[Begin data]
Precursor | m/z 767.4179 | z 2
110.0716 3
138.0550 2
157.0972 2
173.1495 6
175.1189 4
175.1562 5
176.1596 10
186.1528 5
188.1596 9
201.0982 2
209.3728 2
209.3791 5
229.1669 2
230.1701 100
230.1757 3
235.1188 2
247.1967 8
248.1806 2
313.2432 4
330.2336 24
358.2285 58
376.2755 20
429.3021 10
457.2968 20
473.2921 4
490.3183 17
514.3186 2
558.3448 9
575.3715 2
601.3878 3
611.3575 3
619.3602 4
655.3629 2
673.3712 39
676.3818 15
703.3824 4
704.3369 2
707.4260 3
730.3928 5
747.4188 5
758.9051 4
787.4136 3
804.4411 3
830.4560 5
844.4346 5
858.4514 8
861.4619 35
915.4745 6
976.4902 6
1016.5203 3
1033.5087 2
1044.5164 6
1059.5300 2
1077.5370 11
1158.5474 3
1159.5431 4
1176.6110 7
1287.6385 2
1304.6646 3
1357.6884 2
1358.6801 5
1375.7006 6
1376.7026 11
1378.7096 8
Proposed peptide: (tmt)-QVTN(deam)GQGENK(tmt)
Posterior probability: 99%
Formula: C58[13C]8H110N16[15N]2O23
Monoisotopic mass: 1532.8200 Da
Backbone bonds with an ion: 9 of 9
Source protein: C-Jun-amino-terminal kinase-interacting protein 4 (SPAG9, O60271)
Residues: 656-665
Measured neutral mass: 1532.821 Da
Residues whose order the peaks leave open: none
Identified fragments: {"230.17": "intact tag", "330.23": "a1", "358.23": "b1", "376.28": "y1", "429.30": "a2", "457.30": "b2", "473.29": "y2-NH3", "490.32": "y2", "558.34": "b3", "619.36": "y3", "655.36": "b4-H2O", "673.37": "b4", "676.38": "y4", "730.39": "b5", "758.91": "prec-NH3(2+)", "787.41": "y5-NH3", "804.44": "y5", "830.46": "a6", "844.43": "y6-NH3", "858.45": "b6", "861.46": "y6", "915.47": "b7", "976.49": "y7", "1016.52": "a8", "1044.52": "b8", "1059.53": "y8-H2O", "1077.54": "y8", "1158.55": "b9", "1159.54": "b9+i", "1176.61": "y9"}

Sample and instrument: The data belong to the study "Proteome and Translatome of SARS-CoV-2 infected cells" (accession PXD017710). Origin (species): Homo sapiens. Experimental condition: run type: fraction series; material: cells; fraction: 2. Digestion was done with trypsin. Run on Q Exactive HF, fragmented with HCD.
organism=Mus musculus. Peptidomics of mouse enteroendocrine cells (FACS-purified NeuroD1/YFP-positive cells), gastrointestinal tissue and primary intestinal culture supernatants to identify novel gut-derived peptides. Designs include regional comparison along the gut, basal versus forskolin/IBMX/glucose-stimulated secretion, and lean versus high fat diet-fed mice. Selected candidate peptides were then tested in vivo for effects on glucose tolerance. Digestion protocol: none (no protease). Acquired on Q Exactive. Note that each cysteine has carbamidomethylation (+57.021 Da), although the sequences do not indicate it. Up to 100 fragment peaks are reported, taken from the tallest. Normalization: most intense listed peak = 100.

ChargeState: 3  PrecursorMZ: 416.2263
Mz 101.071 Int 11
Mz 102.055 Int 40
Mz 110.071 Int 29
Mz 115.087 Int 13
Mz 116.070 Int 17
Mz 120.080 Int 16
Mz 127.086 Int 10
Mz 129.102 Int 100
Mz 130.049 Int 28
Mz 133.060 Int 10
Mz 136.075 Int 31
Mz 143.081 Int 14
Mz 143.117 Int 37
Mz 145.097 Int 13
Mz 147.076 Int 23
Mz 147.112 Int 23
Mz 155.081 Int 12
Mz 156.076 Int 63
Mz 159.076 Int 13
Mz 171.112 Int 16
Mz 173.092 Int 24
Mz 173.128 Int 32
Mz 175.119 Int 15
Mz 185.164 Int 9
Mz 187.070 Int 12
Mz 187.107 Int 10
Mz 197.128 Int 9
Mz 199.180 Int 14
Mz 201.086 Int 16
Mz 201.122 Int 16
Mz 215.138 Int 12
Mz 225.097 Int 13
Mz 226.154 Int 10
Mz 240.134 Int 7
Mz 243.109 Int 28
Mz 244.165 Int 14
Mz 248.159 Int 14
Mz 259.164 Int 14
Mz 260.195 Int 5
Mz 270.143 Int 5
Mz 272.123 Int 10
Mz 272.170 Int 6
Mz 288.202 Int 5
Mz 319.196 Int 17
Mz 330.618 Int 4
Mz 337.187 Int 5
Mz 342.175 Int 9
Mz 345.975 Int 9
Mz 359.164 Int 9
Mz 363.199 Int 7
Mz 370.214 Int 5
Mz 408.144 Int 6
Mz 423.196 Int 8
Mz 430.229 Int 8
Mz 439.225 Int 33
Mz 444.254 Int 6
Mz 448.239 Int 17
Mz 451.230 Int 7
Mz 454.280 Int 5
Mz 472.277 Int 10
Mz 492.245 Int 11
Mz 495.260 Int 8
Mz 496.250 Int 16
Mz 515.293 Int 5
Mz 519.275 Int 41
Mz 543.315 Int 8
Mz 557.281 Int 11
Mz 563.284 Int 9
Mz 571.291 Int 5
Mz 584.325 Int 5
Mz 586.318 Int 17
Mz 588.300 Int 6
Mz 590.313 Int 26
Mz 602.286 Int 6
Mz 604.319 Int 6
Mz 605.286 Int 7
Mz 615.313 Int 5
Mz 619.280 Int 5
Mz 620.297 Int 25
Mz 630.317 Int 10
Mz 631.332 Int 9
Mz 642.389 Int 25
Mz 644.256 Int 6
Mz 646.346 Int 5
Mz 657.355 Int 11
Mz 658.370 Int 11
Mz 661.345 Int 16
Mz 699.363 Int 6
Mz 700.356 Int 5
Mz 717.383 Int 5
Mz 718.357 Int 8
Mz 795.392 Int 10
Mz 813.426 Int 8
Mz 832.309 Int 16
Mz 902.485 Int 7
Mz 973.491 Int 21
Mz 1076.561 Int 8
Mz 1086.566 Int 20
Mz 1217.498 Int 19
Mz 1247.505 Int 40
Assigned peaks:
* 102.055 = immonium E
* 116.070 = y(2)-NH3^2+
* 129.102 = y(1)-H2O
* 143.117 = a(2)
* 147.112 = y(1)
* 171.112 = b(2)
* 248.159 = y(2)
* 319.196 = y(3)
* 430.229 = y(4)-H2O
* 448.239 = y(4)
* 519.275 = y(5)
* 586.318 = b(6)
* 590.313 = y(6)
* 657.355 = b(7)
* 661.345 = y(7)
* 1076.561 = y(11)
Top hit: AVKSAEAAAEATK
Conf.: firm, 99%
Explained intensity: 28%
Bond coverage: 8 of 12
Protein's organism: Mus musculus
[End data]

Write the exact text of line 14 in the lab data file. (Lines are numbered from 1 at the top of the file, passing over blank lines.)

229.1669 2